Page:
Eager to stripmine its deep cinematic legacy for some quick direct-to-video cash, Disney spent a decade churning out one forgettable, low-budget sequel after another. Chances are you had no idea that dreck like ‘Cinderella II: Dreams Come True’ or ‘The Little Mermaid II: Return to the Sea’ even existed. Beyond being completely unnecessary from a narrative standpoint, these lazy, simplistic “cheapquels” often completely misunderstood the original movies and savaged beloved characters in the process.

Sometimes the schadenfreude proved too much to resist, so I’ve suffered through a handful of these over the years. Far and away my least favorite is ‘The Fox and the Hound II‘, although I guess it’s technically a mid-quel rather than a sequel since it takes place when Tod and Copper are still pups. You’ve all watched the bittersweet original about the clash between an enduring friendship and societal demands, right? Wouldn’t it have been so much better if Copper had joined a band of country-singin’ stray dogs instead? Yup, thrill to a bunch of chicken-fried musical numbers with puppies wiggling their butts, the tonal whiplash of sugary slapstick and a mean-spirited streak, Copper letting his newfound stardom going to his head (poor Tod!!!), and generally desperate pandering towards its pint-sized audience. Woof.

Josh Zyber

William Friedkin’s ‘The French Connection‘ is a legitimately great movie that simply did not need another chapter. Although the film ends on a deliberately anticlimactic note, it’s a very fitting conclusion to the story. That should have been the end of it. However, after the movie made a lot of money, won a bunch of Oscars, and made Gene Hackman a big star, the studio couldn’t resist capitalizing on all of that.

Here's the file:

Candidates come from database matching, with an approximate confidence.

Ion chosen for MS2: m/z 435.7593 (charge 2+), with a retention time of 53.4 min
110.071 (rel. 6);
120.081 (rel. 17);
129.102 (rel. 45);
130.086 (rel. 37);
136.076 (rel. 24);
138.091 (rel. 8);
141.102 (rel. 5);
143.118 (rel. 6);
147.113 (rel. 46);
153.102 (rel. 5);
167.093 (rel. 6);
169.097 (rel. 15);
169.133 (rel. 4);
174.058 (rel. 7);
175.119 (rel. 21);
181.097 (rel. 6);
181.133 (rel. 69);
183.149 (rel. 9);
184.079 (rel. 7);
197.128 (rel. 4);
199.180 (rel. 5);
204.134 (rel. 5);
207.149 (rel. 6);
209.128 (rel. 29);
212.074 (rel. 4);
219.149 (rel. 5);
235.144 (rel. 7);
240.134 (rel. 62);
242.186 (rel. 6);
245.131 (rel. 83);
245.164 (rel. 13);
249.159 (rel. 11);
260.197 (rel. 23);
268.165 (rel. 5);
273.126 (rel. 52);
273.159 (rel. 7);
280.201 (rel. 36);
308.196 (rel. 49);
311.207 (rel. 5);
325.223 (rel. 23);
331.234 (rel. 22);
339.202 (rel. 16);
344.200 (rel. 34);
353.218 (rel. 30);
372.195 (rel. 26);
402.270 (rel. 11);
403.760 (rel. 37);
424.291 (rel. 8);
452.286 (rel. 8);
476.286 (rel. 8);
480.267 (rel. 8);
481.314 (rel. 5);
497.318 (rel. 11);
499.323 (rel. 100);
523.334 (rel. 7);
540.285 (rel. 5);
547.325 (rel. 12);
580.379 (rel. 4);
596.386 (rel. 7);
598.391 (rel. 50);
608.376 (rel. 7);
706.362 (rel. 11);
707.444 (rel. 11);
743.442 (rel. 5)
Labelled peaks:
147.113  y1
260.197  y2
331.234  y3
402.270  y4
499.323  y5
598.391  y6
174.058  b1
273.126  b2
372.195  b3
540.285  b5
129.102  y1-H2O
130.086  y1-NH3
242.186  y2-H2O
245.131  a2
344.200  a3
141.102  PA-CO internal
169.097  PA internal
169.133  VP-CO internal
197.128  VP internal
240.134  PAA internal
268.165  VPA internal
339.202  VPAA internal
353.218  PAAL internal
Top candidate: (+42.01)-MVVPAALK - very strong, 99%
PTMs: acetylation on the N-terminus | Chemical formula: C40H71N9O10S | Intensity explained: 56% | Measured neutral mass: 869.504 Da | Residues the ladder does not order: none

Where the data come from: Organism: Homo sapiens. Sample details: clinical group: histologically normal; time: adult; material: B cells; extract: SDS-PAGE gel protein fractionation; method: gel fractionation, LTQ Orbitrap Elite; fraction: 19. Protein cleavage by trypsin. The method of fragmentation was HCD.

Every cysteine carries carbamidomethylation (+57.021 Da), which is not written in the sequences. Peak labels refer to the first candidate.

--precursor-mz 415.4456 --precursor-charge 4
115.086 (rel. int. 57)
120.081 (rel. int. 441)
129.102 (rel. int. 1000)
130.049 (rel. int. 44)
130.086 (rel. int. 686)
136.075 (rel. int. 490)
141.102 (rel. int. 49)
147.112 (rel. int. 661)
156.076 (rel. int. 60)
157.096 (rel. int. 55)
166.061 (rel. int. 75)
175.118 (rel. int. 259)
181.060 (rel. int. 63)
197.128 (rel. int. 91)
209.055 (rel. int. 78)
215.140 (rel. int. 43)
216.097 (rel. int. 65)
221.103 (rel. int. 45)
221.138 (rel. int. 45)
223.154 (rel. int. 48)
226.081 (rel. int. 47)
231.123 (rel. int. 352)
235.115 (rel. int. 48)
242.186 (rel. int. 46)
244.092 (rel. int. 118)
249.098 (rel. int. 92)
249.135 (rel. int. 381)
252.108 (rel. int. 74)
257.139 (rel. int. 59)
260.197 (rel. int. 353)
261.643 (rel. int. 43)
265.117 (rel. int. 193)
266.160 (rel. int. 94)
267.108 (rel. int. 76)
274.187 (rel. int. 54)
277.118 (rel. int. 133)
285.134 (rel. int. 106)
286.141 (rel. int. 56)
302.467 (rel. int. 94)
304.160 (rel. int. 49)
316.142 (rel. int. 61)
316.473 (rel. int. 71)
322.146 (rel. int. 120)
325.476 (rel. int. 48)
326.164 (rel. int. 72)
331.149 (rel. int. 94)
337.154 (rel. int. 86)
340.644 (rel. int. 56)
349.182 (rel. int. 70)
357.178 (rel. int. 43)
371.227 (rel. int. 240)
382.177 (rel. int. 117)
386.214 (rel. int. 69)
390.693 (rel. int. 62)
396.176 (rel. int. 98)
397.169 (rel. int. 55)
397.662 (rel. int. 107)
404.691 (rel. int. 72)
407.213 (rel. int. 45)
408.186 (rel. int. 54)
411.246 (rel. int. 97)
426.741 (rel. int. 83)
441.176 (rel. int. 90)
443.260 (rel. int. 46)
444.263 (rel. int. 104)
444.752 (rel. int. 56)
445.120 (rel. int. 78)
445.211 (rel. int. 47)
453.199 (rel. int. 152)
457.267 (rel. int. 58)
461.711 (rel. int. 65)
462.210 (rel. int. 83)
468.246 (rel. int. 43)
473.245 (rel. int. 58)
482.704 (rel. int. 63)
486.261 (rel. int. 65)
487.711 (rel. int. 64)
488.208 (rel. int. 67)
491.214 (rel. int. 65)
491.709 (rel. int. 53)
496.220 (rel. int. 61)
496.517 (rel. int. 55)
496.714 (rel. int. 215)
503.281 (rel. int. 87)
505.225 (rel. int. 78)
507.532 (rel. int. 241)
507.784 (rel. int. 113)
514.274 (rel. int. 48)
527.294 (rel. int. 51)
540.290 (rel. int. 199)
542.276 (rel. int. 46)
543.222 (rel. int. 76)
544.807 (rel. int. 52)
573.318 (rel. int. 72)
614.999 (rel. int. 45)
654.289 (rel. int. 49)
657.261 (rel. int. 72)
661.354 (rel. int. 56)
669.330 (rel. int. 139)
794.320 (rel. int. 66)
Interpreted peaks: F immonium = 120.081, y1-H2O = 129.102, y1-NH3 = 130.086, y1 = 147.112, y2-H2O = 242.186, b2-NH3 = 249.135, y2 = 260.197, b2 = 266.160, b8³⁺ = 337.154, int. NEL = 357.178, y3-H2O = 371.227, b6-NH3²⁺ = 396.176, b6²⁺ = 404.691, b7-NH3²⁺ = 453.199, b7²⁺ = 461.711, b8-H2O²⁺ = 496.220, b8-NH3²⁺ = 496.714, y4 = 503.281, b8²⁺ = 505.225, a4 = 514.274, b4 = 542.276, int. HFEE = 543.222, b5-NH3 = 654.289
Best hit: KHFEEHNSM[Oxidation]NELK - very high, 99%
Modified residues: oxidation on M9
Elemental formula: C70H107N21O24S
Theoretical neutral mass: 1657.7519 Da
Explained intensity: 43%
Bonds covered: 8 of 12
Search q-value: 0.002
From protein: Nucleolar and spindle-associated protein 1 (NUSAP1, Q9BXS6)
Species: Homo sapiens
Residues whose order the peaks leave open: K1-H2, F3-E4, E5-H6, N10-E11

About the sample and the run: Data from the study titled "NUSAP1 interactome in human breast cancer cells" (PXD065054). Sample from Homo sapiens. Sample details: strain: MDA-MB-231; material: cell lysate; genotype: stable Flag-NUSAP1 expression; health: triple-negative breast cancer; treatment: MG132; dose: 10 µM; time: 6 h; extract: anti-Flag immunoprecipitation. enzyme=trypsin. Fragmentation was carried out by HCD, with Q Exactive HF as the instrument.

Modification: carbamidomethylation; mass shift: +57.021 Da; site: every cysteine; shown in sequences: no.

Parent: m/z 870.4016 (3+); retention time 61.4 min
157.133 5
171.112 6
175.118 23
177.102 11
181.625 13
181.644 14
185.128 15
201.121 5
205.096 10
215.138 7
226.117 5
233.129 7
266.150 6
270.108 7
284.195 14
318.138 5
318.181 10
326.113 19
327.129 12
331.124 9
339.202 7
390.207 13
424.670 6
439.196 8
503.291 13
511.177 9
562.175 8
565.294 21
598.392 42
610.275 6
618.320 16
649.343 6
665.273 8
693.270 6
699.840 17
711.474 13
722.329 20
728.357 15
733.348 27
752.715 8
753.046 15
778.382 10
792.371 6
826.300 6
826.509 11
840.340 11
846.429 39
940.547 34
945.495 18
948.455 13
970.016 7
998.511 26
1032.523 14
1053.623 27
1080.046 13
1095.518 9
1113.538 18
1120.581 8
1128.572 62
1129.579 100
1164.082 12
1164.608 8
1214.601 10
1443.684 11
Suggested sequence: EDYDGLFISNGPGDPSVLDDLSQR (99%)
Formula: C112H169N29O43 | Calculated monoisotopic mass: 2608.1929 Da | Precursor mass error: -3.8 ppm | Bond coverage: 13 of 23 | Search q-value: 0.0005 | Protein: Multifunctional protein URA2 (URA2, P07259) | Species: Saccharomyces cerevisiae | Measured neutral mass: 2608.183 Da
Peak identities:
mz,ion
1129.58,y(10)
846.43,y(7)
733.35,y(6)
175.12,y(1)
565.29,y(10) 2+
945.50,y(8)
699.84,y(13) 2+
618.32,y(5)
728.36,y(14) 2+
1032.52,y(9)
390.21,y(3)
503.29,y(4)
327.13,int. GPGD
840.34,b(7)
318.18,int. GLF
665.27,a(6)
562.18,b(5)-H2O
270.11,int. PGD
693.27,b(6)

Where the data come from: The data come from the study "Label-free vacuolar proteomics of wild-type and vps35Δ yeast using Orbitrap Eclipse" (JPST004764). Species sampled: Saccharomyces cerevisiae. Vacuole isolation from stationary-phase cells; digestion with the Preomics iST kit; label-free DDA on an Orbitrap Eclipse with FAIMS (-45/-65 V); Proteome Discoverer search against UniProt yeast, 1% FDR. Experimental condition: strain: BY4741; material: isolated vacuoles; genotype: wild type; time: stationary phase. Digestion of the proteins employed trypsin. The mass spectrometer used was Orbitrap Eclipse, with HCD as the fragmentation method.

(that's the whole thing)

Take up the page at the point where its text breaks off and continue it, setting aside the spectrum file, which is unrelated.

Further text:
Four years later, ‘French Connection II‘ came along and, save for Hackman, was devoid of nearly all the qualities that made the original such a standout. Because Friedkin had the good sense to stay away, the normally-reliable John Frankenheimer was brought in to replace him, but was provided little to work with. Gone is any pretense of being based on a true story, or any attempt to replicate the first movie’s gritty street-level authenticity. Instead, we get a poor script and merely workmanlike direction shot on obvious studio sets. Aside from the foul language, the sequel looks and feels like a bad TV movie. It has none of the original’s jangly tension or exhilarating style. While it’s not a terrible movie, it is a terrible sequel that shouldn’t have been made.